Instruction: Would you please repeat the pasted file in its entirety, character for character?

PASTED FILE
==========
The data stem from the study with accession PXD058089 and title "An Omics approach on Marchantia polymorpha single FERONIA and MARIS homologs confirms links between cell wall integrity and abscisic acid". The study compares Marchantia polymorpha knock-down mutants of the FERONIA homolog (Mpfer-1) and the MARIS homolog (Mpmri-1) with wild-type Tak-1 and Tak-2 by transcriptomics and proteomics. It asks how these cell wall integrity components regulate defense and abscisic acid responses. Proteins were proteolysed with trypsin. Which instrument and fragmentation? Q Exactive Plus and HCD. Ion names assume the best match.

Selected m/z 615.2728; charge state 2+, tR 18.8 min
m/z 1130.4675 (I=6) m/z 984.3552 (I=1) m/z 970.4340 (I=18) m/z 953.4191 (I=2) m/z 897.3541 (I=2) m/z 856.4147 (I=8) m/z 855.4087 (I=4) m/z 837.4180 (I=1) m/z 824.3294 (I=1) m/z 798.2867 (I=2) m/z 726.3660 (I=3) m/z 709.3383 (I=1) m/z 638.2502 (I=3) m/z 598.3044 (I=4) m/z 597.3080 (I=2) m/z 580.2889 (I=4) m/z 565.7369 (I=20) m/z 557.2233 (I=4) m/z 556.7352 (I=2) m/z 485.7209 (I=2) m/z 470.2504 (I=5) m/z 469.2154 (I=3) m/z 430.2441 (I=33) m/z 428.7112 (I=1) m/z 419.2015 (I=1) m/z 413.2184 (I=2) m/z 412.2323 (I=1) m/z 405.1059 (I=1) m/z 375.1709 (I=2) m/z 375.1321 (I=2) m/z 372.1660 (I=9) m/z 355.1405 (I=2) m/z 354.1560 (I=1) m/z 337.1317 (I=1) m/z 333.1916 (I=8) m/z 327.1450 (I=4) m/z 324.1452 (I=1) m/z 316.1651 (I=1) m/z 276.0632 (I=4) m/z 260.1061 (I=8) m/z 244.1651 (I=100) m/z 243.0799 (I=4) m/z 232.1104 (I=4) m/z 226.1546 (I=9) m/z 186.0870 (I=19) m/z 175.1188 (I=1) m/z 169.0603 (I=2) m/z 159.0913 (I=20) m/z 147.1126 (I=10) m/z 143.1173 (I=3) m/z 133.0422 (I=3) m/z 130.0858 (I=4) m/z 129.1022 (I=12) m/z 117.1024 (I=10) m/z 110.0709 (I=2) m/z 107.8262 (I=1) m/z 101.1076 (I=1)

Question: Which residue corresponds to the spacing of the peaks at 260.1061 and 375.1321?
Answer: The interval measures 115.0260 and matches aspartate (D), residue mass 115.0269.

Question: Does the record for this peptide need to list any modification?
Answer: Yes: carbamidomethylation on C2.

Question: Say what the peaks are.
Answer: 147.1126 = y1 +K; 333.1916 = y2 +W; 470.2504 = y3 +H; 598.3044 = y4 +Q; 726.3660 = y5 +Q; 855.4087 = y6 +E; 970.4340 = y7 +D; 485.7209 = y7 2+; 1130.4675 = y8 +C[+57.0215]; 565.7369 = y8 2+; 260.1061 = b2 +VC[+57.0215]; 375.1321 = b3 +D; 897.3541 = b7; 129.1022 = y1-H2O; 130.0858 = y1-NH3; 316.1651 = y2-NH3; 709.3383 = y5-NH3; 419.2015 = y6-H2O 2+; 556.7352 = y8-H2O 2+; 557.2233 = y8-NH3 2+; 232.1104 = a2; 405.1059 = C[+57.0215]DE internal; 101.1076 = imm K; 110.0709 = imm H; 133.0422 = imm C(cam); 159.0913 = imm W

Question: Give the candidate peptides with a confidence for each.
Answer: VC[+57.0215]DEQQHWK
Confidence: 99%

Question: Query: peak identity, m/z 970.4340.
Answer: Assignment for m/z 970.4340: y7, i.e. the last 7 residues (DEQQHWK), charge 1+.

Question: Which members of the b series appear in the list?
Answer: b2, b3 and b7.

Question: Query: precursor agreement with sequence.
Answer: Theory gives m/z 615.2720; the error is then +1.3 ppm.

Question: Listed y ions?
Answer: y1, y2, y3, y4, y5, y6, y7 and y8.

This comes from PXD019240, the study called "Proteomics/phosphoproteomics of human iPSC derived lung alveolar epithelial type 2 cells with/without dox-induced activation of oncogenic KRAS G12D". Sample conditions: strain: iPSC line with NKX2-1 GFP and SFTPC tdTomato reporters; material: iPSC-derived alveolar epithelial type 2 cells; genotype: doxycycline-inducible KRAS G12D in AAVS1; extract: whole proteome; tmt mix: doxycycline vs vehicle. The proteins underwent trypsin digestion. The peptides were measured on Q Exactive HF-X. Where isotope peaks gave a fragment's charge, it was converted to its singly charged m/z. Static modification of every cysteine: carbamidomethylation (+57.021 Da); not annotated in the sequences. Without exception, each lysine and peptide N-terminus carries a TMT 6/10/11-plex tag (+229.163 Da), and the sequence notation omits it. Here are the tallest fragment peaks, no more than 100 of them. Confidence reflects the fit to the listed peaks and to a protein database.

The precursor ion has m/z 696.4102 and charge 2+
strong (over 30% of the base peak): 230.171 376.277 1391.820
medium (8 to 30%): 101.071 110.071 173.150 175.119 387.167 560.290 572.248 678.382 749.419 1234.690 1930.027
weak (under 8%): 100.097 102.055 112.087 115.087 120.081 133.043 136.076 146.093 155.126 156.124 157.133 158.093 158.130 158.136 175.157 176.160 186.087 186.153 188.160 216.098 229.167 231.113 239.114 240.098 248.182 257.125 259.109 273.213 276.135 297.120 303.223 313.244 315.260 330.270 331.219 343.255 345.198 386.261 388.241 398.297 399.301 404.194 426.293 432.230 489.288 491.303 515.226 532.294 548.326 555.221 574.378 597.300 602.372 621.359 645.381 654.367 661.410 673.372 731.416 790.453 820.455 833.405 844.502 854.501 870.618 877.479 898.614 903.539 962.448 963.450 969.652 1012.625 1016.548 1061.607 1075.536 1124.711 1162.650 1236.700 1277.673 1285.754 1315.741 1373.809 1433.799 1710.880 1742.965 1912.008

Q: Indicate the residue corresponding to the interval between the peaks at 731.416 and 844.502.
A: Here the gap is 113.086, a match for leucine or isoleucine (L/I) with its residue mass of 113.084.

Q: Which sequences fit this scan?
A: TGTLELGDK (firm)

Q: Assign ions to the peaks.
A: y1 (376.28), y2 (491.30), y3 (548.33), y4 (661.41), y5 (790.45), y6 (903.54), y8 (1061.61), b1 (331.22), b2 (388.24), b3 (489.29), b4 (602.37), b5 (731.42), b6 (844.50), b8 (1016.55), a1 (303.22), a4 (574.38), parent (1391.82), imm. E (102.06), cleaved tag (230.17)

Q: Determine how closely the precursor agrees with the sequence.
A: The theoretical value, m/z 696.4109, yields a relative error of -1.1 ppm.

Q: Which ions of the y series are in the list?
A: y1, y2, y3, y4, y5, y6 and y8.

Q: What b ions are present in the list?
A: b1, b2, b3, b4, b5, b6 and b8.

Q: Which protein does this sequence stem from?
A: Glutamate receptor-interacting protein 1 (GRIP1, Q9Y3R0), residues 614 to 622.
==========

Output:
The data stem from the study with accession PXD058089 and title "An Omics approach on Marchantia polymorpha single FERONIA and MARIS homologs confirms links between cell wall integrity and abscisic acid". The study compares Marchantia polymorpha knock-down mutants of the FERONIA homolog (Mpfer-1) and the MARIS homolog (Mpmri-1) with wild-type Tak-1 and Tak-2 by transcriptomics and proteomics. It asks how these cell wall integrity components regulate defense and abscisic acid responses. Proteins were proteolysed with trypsin. Which instrument and fragmentation? Q Exactive Plus and HCD. Ion names assume the best match.

Selected m/z 615.2728; charge state 2+, tR 18.8 min
m/z 1130.4675 (I=6) m/z 984.3552 (I=1) m/z 970.4340 (I=18) m/z 953.4191 (I=2) m/z 897.3541 (I=2) m/z 856.4147 (I=8) m/z 855.4087 (I=4) m/z 837.4180 (I=1) m/z 824.3294 (I=1) m/z 798.2867 (I=2) m/z 726.3660 (I=3) m/z 709.3383 (I=1) m/z 638.2502 (I=3) m/z 598.3044 (I=4) m/z 597.3080 (I=2) m/z 580.2889 (I=4) m/z 565.7369 (I=20) m/z 557.2233 (I=4) m/z 556.7352 (I=2) m/z 485.7209 (I=2) m/z 470.2504 (I=5) m/z 469.2154 (I=3) m/z 430.2441 (I=33) m/z 428.7112 (I=1) m/z 419.2015 (I=1) m/z 413.2184 (I=2) m/z 412.2323 (I=1) m/z 405.1059 (I=1) m/z 375.1709 (I=2) m/z 375.1321 (I=2) m/z 372.1660 (I=9) m/z 355.1405 (I=2) m/z 354.1560 (I=1) m/z 337.1317 (I=1) m/z 333.1916 (I=8) m/z 327.1450 (I=4) m/z 324.1452 (I=1) m/z 316.1651 (I=1) m/z 276.0632 (I=4) m/z 260.1061 (I=8) m/z 244.1651 (I=100) m/z 243.0799 (I=4) m/z 232.1104 (I=4) m/z 226.1546 (I=9) m/z 186.0870 (I=19) m/z 175.1188 (I=1) m/z 169.0603 (I=2) m/z 159.0913 (I=20) m/z 147.1126 (I=10) m/z 143.1173 (I=3) m/z 133.0422 (I=3) m/z 130.0858 (I=4) m/z 129.1022 (I=12) m/z 117.1024 (I=10) m/z 110.0709 (I=2) m/z 107.8262 (I=1) m/z 101.1076 (I=1)

Question: Which residue corresponds to the spacing of the peaks at 260.1061 and 375.1321?
Answer: The interval measures 115.0260 and matches aspartate (D), residue mass 115.0269.

Question: Does the record for this peptide need to list any modification?
Answer: Yes: carbamidomethylation on C2.

Question: Say what the peaks are.
Answer: 147.1126 = y1 +K; 333.1916 = y2 +W; 470.2504 = y3 +H; 598.3044 = y4 +Q; 726.3660 = y5 +Q; 855.4087 = y6 +E; 970.4340 = y7 +D; 485.7209 = y7 2+; 1130.4675 = y8 +C[+57.0215]; 565.7369 = y8 2+; 260.1061 = b2 +VC[+57.0215]; 375.1321 = b3 +D; 897.3541 = b7; 129.1022 = y1-H2O; 130.0858 = y1-NH3; 316.1651 = y2-NH3; 709.3383 = y5-NH3; 419.2015 = y6-H2O 2+; 556.7352 = y8-H2O 2+; 557.2233 = y8-NH3 2+; 232.1104 = a2; 405.1059 = C[+57.0215]DE internal; 101.1076 = imm K; 110.0709 = imm H; 133.0422 = imm C(cam); 159.0913 = imm W

Question: Give the candidate peptides with a confidence for each.
Answer: VC[+57.0215]DEQQHWK
Confidence: 99%

Question: Query: peak identity, m/z 970.4340.
Answer: Assignment for m/z 970.4340: y7, i.e. the last 7 residues (DEQQHWK), charge 1+.

Question: Which members of the b series appear in the list?
Answer: b2, b3 and b7.

Question: Query: precursor agreement with sequence.
Answer: Theory gives m/z 615.2720; the error is then +1.3 ppm.

Question: Listed y ions?
Answer: y1, y2, y3, y4, y5, y6, y7 and y8.

This comes from PXD019240, the study called "Proteomics/phosphoproteomics of human iPSC derived lung alveolar epithelial type 2 cells with/without dox-induced activation of oncogenic KRAS G12D". Sample conditions: strain: iPSC line with NKX2-1 GFP and SFTPC tdTomato reporters; material: iPSC-derived alveolar epithelial type 2 cells; genotype: doxycycline-inducible KRAS G12D in AAVS1; extract: whole proteome; tmt mix: doxycycline vs vehicle. The proteins underwent trypsin digestion. The peptides were measured on Q Exactive HF-X. Where isotope peaks gave a fragment's charge, it was converted to its singly charged m/z. Static modification of every cysteine: carbamidomethylation (+57.021 Da); not annotated in the sequences. Without exception, each lysine and peptide N-terminus carries a TMT 6/10/11-plex tag (+229.163 Da), and the sequence notation omits it. Here are the tallest fragment peaks, no more than 100 of them. Confidence reflects the fit to the listed peaks and to a protein database.

The precursor ion has m/z 696.4102 and charge 2+
strong (over 30% of the base peak): 230.171 376.277 1391.820
medium (8 to 30%): 101.071 110.071 173.150 175.119 387.167 560.290 572.248 678.382 749.419 1234.690 1930.027
weak (under 8%): 100.097 102.055 112.087 115.087 120.081 133.043 136.076 146.093 155.126 156.124 157.133 158.093 158.130 158.136 175.157 176.160 186.087 186.153 188.160 216.098 229.167 231.113 239.114 240.098 248.182 257.125 259.109 273.213 276.135 297.120 303.223 313.244 315.260 330.270 331.219 343.255 345.198 386.261 388.241 398.297 399.301 404.194 426.293 432.230 489.288 491.303 515.226 532.294 548.326 555.221 574.378 597.300 602.372 621.359 645.381 654.367 661.410 673.372 731.416 790.453 820.455 833.405 844.502 854.501 870.618 877.479 898.614 903.539 962.448 963.450 969.652 1012.625 1016.548 1061.607 1075.536 1124.711 1162.650 1236.700 1277.673 1285.754 1315.741 1373.809 1433.799 1710.880 1742.965 1912.008

Q: Indicate the residue corresponding to the interval between the peaks at 731.416 and 844.502.
A: Here the gap is 113.086, a match for leucine or isoleucine (L/I) with its residue mass of 113.084.

Q: Which sequences fit this scan?
A: TGTLELGDK (firm)

Q: Assign ions to the peaks.
A: y1 (376.28), y2 (491.30), y3 (548.33), y4 (661.41), y5 (790.45), y6 (903.54), y8 (1061.61), b1 (331.22), b2 (388.24), b3 (489.29), b4 (602.37), b5 (731.42), b6 (844.50), b8 (1016.55), a1 (303.22), a4 (574.38), parent (1391.82), imm. E (102.06), cleaved tag (230.17)

Q: Determine how closely the precursor agrees with the sequence.
A: The theoretical value, m/z 696.4109, yields a relative error of -1.1 ppm.

Q: Which ions of the y series are in the list?
A: y1, y2, y3, y4, y5, y6 and y8.

Q: What b ions are present in the list?
A: b1, b2, b3, b4, b5, b6 and b8.

Q: Which protein does this sequence stem from?
A: Glutamate receptor-interacting protein 1 (GRIP1, Q9Y3R0), residues 614 to 622.